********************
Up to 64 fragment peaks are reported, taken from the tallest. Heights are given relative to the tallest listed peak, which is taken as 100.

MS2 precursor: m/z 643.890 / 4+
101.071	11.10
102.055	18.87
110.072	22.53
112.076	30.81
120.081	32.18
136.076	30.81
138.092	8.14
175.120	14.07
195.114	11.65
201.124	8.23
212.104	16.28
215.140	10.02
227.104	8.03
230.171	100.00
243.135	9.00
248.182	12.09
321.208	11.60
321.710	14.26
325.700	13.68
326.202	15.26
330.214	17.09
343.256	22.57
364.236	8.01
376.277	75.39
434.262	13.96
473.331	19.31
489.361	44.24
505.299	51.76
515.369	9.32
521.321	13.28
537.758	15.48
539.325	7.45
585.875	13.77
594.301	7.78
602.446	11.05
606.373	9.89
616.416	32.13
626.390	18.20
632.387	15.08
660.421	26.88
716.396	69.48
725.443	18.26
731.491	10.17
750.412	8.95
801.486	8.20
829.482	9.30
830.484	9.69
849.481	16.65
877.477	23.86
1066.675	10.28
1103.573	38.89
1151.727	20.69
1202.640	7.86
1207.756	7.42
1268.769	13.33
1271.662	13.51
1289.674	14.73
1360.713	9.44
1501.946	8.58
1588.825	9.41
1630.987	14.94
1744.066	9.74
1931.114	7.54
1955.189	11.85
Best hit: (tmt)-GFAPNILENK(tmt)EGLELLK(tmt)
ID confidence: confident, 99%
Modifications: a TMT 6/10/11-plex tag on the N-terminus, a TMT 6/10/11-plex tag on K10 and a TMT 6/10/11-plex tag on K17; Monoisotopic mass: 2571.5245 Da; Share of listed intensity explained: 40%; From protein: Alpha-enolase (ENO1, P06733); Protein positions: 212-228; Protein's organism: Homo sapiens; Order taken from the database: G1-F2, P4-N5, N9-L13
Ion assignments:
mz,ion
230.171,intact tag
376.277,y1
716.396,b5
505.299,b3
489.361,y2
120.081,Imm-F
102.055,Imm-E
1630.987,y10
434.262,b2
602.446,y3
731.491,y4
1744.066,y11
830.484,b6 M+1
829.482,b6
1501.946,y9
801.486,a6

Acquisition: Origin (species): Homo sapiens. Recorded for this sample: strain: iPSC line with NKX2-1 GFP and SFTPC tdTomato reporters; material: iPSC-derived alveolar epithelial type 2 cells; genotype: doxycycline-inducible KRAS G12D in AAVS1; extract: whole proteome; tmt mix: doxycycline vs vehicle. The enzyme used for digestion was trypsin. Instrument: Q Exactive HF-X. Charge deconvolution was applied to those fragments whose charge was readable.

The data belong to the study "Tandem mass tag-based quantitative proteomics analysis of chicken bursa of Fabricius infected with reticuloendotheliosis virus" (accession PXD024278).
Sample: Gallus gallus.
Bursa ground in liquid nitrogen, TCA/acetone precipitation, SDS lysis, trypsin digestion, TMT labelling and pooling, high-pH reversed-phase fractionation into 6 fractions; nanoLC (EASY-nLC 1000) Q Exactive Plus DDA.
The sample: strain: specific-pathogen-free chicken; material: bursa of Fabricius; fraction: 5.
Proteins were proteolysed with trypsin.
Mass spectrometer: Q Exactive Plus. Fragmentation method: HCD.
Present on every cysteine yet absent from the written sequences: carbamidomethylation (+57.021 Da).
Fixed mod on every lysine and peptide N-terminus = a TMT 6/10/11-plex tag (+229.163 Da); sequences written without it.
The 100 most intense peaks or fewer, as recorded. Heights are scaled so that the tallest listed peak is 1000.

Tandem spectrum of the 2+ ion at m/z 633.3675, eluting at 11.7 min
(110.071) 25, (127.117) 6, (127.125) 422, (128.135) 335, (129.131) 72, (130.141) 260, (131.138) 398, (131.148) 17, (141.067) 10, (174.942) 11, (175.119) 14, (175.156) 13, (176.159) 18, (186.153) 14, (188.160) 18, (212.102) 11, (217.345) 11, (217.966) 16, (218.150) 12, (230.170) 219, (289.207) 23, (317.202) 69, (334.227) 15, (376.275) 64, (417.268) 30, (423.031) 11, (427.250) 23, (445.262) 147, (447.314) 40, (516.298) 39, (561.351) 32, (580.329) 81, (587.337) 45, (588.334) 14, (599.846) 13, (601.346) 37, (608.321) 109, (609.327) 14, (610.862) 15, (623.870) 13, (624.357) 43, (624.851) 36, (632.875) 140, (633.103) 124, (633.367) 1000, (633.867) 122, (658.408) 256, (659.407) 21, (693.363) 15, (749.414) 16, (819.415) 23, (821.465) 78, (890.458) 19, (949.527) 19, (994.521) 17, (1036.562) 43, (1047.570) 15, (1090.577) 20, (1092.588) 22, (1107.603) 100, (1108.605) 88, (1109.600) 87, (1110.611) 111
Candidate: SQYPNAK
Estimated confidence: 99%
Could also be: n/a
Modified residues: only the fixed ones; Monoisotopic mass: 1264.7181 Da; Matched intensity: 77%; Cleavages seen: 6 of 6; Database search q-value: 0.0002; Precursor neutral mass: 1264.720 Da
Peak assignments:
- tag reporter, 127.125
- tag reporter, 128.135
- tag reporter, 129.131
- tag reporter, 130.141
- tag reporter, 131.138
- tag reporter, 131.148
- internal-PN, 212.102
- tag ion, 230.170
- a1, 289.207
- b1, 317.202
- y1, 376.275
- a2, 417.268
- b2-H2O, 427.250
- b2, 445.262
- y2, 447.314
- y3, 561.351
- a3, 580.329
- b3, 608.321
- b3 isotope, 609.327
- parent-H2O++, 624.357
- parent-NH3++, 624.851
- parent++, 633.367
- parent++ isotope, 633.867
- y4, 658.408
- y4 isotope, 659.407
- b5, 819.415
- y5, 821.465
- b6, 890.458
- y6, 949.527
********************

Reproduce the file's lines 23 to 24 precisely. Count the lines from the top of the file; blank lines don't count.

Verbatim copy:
330.214	17.09
343.256	22.57